“I’m used to being able to succeed at things,” Mapp says. “You study for the test well enough, you get an A on the test. And hunting is not like that. You can prepare all you want, you can get right down into that moment of opportunity, and still miss. It will humble you. I don’t like to think I have a big ego, but when you’re not successful, it forces you to look at yourself and your attitude. [Hunting] has helped me humble myself in ways I couldn’t learn in other areas of my life.”
If Mapp had based all her future hunting expectations on her first hunt, she might never have returned.
On that day, temperatures hit nearly 100 degrees. She was in California’s Central Valley with Heyser and a friend on a dove shoot, but without a reservation, they couldn’t get on public land until noon. Heyser hadn’t told her the hunt would include miles of walking through dry and prickly star thistle and curly dock before settling down among stalks of crispy sunflowers.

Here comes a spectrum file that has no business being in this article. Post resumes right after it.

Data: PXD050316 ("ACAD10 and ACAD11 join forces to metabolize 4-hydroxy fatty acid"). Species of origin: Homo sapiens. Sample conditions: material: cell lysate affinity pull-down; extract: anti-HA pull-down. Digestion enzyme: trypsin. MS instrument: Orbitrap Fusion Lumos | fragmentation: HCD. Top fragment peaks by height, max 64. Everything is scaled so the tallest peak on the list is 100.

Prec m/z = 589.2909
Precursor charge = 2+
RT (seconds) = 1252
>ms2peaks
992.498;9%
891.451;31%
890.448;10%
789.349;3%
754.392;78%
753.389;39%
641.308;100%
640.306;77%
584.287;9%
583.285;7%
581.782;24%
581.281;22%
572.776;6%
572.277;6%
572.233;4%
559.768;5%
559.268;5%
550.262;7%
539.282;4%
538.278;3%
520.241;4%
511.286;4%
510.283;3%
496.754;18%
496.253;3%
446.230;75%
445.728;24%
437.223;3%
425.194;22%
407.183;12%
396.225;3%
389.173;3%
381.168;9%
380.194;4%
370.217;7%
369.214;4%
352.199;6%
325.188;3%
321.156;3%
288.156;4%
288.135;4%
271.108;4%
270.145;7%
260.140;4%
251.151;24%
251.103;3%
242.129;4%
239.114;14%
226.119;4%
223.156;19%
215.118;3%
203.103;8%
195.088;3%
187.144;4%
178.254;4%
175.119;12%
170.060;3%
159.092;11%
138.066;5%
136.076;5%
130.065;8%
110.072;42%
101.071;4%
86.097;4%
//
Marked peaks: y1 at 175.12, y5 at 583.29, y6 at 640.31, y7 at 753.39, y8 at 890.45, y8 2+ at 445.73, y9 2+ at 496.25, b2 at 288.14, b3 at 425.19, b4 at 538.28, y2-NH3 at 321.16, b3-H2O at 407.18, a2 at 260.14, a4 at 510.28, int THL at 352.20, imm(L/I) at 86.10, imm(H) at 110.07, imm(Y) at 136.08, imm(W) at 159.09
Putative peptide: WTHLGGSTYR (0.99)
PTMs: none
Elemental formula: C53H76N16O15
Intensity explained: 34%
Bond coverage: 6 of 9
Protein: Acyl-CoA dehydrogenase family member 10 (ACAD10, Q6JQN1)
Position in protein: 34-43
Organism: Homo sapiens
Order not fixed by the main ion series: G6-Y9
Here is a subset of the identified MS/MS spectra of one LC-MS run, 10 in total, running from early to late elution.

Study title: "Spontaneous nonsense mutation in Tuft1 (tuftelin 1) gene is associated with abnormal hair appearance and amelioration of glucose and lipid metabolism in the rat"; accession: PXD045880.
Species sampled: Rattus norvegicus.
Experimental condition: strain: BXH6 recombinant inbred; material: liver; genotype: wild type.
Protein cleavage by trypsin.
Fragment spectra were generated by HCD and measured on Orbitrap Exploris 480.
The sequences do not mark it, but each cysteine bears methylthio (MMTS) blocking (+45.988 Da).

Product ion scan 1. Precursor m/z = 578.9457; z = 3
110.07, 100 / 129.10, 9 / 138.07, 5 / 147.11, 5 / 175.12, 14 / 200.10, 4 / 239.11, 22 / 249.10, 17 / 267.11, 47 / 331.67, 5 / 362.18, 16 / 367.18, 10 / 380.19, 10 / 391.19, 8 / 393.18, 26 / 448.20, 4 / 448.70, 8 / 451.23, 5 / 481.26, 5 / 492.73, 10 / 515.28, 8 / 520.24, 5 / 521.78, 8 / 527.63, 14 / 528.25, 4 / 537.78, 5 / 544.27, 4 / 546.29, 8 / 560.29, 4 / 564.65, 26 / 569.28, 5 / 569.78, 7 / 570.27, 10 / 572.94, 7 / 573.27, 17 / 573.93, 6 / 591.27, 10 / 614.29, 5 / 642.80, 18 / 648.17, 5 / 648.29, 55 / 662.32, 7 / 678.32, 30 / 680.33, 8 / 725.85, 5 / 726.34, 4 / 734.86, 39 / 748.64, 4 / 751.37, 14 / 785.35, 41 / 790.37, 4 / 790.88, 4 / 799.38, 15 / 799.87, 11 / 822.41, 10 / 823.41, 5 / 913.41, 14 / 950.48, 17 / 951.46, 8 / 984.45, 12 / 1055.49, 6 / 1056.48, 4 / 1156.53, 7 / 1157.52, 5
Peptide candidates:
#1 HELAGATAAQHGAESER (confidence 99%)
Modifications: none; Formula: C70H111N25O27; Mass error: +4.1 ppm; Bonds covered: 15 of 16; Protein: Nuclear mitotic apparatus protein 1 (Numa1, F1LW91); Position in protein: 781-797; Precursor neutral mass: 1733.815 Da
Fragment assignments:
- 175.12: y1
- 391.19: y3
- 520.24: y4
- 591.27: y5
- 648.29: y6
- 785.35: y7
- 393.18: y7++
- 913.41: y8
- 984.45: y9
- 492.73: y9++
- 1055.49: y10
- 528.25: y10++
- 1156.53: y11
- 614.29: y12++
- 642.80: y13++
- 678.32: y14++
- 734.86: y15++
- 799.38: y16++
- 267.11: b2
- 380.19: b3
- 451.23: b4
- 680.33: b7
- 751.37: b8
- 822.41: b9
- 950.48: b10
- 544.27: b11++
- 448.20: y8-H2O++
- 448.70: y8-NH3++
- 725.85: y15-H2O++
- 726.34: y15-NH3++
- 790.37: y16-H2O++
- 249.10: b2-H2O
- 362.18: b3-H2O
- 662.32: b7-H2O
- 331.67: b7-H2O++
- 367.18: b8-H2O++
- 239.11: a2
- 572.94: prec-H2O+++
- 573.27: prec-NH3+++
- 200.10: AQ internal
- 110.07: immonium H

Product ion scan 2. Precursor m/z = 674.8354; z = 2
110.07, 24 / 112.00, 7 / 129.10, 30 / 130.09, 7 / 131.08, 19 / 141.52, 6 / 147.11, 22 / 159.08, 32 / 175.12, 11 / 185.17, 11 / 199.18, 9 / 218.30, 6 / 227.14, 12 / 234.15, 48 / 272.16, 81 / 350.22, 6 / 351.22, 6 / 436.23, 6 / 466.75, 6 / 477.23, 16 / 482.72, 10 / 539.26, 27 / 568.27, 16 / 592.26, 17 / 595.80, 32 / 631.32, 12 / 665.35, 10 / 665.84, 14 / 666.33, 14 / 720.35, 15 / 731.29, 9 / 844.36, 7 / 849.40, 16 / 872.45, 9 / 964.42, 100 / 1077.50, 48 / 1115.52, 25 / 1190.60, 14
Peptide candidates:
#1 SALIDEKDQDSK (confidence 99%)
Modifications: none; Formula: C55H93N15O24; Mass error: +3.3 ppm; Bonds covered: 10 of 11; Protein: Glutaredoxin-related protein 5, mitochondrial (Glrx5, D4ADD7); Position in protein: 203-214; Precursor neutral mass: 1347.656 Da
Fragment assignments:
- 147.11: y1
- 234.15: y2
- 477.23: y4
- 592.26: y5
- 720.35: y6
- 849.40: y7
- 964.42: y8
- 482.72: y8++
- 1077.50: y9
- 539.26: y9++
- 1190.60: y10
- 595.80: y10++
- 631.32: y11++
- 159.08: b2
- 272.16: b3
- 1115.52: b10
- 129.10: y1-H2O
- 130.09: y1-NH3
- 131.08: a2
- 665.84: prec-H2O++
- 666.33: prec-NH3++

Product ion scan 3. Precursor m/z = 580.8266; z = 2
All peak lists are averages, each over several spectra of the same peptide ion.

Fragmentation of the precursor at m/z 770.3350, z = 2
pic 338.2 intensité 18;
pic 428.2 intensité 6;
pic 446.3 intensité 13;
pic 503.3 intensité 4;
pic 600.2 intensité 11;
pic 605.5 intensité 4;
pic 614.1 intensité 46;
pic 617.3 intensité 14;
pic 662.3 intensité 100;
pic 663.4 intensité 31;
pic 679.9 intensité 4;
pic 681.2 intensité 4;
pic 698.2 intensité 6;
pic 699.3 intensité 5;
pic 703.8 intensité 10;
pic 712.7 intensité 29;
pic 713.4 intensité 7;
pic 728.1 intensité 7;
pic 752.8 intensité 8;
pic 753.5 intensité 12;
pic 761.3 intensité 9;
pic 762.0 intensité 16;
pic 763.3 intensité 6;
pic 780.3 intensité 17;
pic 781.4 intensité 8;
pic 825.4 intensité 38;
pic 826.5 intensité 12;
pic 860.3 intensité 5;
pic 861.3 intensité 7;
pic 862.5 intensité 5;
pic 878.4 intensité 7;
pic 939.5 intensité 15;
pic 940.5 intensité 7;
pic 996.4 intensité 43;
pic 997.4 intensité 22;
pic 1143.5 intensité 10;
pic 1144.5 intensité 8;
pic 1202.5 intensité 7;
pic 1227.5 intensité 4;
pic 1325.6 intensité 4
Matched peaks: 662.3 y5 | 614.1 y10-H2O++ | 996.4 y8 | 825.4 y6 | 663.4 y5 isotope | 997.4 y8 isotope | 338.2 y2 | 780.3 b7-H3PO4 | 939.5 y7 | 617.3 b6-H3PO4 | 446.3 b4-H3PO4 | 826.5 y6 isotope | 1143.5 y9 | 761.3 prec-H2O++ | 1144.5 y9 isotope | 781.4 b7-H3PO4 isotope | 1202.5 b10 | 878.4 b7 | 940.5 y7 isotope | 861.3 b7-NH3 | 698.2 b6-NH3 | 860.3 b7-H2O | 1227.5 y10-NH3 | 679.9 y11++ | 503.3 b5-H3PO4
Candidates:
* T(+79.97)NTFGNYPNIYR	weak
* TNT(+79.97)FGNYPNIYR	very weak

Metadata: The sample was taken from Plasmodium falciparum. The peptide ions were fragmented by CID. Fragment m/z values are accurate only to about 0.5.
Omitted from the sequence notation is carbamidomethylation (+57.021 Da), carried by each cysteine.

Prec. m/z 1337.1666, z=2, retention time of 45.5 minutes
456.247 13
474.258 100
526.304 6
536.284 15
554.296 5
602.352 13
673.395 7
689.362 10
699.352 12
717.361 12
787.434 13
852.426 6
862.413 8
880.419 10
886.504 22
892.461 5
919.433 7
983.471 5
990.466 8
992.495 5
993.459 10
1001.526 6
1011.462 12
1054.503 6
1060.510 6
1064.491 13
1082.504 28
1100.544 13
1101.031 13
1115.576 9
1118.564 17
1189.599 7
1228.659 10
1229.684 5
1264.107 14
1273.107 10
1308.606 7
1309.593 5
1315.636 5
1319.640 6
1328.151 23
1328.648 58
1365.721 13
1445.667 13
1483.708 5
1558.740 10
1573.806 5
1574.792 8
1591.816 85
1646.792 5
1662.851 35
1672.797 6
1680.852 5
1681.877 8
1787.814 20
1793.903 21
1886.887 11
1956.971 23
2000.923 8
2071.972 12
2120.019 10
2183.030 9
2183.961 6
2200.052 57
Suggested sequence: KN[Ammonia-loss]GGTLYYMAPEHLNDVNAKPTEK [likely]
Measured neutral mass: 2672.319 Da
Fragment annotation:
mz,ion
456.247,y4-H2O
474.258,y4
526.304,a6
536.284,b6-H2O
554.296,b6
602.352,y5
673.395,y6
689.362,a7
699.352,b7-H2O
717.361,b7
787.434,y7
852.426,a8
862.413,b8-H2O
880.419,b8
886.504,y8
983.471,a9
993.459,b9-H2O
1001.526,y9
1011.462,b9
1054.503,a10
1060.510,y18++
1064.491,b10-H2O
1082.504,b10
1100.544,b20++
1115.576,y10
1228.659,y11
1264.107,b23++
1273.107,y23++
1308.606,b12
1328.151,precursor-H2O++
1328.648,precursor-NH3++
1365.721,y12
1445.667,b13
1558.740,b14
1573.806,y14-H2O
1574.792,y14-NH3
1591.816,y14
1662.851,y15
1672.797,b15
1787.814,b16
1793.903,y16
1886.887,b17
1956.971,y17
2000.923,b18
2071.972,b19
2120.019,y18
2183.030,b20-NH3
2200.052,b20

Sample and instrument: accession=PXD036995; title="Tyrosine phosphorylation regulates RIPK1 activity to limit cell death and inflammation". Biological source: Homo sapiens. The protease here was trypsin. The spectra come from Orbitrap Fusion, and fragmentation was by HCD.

“When I got there, I realized I didn’t have as much water as I needed. So the guy who was with us, he said, ‘I need water too, let’s go together to the car.’”
They took off, and Mapp realized after about an hour that they were still walking around and likely lost. She got more dehydrated while they walked.
In something of a panic, the guy finally decided to shoot three times in quick succession as a distress signal, and that only frightened Mapp more.
“I was super self-conscious in this area because I hadn’t seen any women. No Black people. Just white people with guns,” Mapp said. A fear flashed through her mind then: Someone could shoot her, and then lie that she had threatened them with her own gun. “What I realized was I had a lot of baggage around guns because I had more exposure to violence on human bodies with firearms” than in hunting scenarios.
When she was 15, Mapp saw someone shot in front of a Baskin-Robbins where she was working as an ice cream scooper. Her brother had been shot and killed. Even hearing shots at doves in the field that day made her jumpy.
Eventually Mapp and her companion found the main road and got back to the car. The guy was mortified that a simple outing had gone so awry.
“He thought Mapp was never gonna hunt again,” Heyser says.
“But that wasn’t on the table,” Mapp adds.